20 January 2009

Google Code and Subversion

I recently started using Google Code for hosting a new open source project I'm working on (written in Clojure) in my spare time. Google Code uses Subversion for version control, which some predict is going to change soon to Git. While I am pretty familiar with the command line options for the Git version control system, I'm definitely not with Subversion. Maybe Google Code will switch to Git soon, but until it does, I needed to use Subversion, so I went looking for some GUI-based Subversion clients to simplify its use.

Windows

Finding a good Windows client was easy. TortoiseSVN is an Explorer shell extension that is free, stable, and complete. It worked right out of the box with Google Code and I didn't have to read a single line of documentation to become proficient at it.

Mac

The situation wasn't quite as simple for Mac. There are multiple non-free clients for Mac, but I wanted to stick with open source if possible. The closest thing to TortoiseSVN for Mac is something called SCPlugin, but it is incomplete and development on it seems to have stalled in 2005 or 2006.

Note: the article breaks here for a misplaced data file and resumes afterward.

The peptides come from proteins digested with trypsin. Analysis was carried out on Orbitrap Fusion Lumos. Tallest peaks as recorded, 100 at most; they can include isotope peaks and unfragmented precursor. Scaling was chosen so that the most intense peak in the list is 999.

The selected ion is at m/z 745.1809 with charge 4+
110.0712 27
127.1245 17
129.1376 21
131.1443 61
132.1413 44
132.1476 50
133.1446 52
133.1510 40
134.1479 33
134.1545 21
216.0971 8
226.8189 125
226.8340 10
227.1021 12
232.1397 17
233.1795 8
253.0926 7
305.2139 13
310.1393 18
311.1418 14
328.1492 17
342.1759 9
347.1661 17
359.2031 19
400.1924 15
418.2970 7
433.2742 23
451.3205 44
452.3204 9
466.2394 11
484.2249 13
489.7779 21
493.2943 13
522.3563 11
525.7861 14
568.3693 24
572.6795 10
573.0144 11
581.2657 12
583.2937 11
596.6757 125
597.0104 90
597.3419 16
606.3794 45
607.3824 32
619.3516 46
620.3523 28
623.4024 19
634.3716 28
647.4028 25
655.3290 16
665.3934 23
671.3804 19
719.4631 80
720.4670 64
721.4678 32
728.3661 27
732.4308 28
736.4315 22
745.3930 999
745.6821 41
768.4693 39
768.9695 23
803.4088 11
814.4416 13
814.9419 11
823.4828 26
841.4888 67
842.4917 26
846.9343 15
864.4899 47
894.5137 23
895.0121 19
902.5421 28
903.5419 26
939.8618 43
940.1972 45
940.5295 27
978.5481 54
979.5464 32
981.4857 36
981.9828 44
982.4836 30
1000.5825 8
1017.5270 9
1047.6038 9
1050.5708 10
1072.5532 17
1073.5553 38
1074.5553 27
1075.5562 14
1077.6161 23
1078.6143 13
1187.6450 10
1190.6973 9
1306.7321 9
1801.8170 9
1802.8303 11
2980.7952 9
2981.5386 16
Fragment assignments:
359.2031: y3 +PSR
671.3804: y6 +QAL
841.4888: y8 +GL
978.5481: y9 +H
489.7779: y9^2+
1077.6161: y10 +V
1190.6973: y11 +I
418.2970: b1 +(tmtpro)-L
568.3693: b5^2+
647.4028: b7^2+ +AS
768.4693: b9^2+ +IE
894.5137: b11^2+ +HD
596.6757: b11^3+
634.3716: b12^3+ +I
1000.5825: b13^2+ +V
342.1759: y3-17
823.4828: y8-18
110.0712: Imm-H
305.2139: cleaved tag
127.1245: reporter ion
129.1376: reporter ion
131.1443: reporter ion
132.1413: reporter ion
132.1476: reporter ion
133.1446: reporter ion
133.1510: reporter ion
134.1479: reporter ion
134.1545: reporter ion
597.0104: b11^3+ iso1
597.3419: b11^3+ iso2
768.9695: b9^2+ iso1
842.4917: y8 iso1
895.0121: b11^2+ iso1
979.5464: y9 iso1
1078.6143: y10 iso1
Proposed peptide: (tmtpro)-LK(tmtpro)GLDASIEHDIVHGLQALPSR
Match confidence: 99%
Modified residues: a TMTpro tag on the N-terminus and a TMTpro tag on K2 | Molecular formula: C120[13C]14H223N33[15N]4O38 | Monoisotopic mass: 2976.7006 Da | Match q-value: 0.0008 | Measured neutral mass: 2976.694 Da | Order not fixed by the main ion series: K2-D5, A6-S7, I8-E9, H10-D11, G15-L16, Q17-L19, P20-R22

SvnX is the one I ended up choosing. It is not quite as intuitive as TortoiseSVN, but it seems to get the job done. To get it working with Google Code, I had to run this command on the command line in order to accept the security certificate:
svn list https://GOOGLE_CODE_CHECKOUT_URL
That's it! Off to do some programming.

3 comments:

Patrick said...

Nowadays I use the SVN support in IDEA, or the command line, but in the past I liked the tools from Syntevo (http://www.syntevo.com/smartsvn/index.html). They have GUI tools for both CVS and SVN. I haven't used them in about two years, but I'd like to plug them as I found them very easy to use and well-designed. They are cross-platform so should work without problem on Win, OS X and Linux.

Regards
Patrick

Martin said...

Since you are familiar with git, why didn't you choose to use git-svn?

Kevin Albrecht said...

Martin,

You are right, I could have used git-svn instead, but I thought I'd give a GUI app a chance for a change.

--Kevin